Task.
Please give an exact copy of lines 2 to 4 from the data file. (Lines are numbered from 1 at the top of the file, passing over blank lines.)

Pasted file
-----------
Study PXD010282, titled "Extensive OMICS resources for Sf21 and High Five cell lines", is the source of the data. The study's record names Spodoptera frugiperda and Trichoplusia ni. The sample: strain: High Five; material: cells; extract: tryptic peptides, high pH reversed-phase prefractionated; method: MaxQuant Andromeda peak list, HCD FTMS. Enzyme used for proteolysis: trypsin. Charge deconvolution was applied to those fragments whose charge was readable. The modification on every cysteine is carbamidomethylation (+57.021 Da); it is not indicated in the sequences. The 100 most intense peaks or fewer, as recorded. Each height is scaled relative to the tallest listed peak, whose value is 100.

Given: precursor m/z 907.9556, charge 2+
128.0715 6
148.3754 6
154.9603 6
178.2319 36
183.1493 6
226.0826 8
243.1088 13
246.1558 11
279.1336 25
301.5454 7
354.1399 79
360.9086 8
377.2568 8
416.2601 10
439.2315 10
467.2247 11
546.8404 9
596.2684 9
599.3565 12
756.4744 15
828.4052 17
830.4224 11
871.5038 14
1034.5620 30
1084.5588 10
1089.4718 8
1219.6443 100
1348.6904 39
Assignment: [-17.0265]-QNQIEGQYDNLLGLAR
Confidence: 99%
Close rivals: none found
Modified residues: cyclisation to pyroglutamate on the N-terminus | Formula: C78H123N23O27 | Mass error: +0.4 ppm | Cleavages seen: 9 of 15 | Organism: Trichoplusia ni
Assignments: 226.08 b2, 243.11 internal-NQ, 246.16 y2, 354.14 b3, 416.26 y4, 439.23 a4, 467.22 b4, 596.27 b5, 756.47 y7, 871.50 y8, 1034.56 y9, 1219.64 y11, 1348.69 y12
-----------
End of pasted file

Given: precursor m/z 907.9556, charge 2+
128.0715 6
148.3754 6